Tales from the A1: The One With The National Trust Gem

My new project at work requires a new commute, straight up the A1. 3 hours on a Monday, 3+ hours on a Friday. This road is a fairly maligned road, and people generally don’t have anything much nice to say about it. I thought that, seeing as I have to do this drive no matter what, I may as well liven it up as best I can. To that end, I’ll be stopping at a new place along the A1 each week and writing about what I find there. Sometimes I may choose the place based on careful research and planning, sometimes on a whim. I can’t promise it’ll be interesting. But it will all be true. Also see: {Part 1} {Part 2}

After last Friday’s decidedly damp squib of a stop (er, a service station) I decided to do something a little more exciting this week. Also, my National Trust membership card has been winking at me every time I open my wallet, quietly reminding me of its presence.
So what else could I do than find a classic National Trust property to wander around for my mid-journey stop. Welcome to Clumber Park, Nottinghamshire.
The two-mile long avenue of lime trees, planted two-deep (the longest in Europe) greets you in serene leafiness as you approach the house.
If the sun is shining and you’re feeling like stretching your legs, there’s plenty waiting for you here. You can head over the lawn and down to the lake, where the swans glide over the surface and occasionally attempt a loud take off, using the length of the lake as a runway.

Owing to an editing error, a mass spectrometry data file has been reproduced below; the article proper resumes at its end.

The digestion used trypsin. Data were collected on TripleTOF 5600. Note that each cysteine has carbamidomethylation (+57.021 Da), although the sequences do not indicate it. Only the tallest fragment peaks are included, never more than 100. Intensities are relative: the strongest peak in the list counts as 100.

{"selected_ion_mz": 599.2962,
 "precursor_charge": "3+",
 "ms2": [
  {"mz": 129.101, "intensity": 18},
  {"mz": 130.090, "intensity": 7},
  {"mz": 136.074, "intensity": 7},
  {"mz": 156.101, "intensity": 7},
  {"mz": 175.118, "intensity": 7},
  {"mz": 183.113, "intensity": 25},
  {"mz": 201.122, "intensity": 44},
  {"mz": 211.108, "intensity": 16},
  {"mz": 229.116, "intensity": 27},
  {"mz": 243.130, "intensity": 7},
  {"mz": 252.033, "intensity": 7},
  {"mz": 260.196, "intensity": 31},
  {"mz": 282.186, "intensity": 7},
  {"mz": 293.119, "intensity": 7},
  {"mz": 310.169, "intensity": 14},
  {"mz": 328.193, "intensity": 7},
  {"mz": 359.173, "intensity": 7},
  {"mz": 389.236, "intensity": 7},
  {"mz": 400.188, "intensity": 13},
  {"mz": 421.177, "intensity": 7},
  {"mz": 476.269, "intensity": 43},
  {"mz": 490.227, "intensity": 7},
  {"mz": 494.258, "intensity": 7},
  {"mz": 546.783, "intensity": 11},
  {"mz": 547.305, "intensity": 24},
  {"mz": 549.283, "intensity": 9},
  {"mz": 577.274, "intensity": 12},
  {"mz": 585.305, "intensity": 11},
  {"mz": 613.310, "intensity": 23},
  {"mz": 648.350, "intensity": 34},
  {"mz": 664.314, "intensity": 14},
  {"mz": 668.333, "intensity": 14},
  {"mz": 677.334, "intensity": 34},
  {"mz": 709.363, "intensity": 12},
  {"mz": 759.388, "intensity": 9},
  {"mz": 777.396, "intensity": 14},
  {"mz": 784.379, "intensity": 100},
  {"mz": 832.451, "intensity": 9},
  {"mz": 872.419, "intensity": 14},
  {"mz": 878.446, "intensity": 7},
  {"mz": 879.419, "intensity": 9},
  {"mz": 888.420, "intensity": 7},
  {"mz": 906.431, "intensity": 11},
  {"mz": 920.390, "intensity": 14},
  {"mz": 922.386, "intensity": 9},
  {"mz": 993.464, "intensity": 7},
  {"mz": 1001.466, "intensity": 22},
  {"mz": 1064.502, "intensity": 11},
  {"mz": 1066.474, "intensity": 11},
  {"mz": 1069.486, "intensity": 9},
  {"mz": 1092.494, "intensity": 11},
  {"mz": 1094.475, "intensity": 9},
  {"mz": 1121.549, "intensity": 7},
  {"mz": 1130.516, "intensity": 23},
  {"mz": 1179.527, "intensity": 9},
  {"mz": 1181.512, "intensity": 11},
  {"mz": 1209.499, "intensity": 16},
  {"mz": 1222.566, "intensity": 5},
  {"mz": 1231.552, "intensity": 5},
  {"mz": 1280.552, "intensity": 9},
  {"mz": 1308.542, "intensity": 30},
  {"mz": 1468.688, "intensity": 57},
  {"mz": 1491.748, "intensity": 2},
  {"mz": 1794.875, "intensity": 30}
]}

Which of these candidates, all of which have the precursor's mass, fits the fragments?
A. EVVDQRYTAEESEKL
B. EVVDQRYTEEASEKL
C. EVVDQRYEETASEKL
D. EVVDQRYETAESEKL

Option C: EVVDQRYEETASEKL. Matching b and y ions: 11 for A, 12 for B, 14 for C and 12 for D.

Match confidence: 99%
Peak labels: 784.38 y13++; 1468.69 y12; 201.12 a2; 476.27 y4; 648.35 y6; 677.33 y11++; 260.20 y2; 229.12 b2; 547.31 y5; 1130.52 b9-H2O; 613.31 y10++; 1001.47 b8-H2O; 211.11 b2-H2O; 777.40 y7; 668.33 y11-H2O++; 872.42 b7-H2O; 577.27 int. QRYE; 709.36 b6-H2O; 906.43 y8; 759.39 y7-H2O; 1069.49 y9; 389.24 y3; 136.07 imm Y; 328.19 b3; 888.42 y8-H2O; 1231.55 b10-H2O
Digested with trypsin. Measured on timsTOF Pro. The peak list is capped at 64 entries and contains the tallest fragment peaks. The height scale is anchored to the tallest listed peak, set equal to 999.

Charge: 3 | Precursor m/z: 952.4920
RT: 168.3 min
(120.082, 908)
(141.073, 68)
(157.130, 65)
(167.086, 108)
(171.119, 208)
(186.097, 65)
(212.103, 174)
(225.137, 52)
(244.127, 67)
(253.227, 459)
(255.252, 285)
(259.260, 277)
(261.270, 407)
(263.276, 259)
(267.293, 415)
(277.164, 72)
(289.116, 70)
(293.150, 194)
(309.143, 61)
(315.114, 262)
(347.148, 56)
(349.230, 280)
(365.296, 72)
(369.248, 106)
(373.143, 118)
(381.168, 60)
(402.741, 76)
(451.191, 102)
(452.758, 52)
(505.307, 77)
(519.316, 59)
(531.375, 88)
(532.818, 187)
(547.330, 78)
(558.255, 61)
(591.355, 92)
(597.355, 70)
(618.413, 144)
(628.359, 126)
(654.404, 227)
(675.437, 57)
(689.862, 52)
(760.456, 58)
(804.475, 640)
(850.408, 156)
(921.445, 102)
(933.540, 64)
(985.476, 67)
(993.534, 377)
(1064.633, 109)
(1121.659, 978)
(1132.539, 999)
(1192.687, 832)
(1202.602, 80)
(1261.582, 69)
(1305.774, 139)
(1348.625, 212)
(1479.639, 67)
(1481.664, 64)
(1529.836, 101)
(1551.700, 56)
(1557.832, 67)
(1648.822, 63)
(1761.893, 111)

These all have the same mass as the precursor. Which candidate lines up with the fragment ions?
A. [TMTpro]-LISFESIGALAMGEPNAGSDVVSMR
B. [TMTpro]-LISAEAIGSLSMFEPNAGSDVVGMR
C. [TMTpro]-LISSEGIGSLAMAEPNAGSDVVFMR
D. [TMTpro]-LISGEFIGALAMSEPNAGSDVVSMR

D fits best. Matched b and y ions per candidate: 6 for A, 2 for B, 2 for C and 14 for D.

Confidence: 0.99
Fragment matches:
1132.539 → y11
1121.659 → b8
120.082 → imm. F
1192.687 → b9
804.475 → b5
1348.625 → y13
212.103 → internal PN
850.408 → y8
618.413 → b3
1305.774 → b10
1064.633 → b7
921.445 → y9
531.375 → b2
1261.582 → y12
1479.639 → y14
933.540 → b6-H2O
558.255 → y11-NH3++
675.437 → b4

There’s a path that runs alongside the lake, so you can start your wander there. You may glimpse a folly or two across the water…
…or a cosy place to sit…
…or perhaps a scale-model gun battery where the Duke of Newcastle used to play battles with his scale-model battleship. You may choose to wonder at the more money than sense nature of the British aristocracy of the early 20th Century but on the other hand, you may be too distracted by the view for that nonsense. 
I expect there will be time to explore the enigmatically named Pleasure Gardens, too. You’ll find sweeping cedar trees and benches to stop and admire the view aplenty.
You might even find a room with a view (and some very ‘naturalistic’ wallpaper).
You might wander around for a bit, taking photos and admiring the serenity.
Or, you might heed the siren call of tea and cake and head back to the main house, where the cafe is located. On the way, you’ll pass the magnificently gothic Church of St Mary.
The cafe, located in the old stable blocks, will have just what you’re after. The sun will have made an appearance after all, so you can sit outside with your hard earned morning tea. Maybe you’ll choose peppermint tea and a gluten-free brownie to accompany your required reading. Maybe you won’t. But hopefully you’ll have picked your next destination by the time the pot has been drained.
At the very least, you’ll have basked in the blue skies and warm air, and made a new dog friend or two. If you don’t have time for one last sit on a bench to admire the view, then maybe you can check out the shop. It sells some really awesome cinder toffee.
Have you ever been to a place that instantly took all your stress away? If so, where was it?
-Rachel

Linking up with ChristineSara Bonnie for Travel Tuesday, and with Malinda for Wednesday Wanderlust.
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